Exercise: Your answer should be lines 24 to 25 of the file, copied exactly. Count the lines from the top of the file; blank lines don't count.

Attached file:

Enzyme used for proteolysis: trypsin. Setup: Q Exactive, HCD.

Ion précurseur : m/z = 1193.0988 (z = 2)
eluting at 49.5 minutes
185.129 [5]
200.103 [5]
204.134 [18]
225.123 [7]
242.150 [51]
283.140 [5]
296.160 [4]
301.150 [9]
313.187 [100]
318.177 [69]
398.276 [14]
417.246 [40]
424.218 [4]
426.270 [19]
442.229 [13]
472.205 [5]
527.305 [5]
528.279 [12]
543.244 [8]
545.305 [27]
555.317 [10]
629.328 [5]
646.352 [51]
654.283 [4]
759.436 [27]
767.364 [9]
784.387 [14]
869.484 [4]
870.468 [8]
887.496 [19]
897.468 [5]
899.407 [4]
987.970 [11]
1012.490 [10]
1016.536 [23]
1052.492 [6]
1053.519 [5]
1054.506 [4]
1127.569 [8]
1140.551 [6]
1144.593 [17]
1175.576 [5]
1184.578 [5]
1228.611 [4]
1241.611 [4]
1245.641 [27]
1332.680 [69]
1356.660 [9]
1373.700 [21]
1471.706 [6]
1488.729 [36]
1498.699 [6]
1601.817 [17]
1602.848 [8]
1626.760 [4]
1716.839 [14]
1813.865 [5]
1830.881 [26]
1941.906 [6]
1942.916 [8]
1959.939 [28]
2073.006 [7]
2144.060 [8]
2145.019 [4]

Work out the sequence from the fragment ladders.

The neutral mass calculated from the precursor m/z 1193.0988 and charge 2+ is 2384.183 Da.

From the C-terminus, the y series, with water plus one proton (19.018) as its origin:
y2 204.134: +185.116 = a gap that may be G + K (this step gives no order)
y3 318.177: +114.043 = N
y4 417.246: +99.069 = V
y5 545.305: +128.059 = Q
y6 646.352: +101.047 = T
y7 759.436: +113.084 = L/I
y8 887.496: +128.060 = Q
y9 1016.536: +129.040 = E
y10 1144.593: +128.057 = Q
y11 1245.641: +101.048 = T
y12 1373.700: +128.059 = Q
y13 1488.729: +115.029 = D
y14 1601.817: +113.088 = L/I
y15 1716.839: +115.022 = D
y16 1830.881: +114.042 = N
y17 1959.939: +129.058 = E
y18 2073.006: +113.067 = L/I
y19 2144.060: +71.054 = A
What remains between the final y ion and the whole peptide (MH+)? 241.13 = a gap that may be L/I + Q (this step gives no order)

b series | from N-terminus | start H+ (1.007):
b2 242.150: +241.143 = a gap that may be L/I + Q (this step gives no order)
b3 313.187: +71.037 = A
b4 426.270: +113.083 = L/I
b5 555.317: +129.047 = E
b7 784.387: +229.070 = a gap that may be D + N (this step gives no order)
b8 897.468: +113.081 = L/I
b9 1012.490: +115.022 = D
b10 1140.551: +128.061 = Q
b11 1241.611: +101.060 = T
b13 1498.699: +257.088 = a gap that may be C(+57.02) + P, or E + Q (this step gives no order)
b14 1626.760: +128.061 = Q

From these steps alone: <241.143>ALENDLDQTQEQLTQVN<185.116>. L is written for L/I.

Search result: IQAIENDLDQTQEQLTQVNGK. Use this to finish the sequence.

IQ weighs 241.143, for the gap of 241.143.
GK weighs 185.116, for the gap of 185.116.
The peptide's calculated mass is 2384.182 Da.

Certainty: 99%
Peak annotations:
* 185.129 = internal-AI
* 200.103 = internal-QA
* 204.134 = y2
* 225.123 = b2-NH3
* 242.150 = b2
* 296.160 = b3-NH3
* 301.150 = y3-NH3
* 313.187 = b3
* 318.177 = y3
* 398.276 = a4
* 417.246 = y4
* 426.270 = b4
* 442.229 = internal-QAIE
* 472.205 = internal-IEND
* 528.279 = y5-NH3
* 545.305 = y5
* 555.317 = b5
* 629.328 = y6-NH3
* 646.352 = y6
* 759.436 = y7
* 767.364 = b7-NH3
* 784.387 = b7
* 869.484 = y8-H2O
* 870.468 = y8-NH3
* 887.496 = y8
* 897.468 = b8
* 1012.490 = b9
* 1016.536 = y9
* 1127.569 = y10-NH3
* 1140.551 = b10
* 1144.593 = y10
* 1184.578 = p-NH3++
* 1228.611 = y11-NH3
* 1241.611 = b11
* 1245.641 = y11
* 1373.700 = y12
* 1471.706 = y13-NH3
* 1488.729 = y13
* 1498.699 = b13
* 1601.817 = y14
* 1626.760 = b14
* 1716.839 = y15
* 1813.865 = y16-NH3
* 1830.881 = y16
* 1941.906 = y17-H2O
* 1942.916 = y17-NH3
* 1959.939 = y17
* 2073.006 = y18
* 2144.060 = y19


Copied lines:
555.317 [10]
629.328 [5]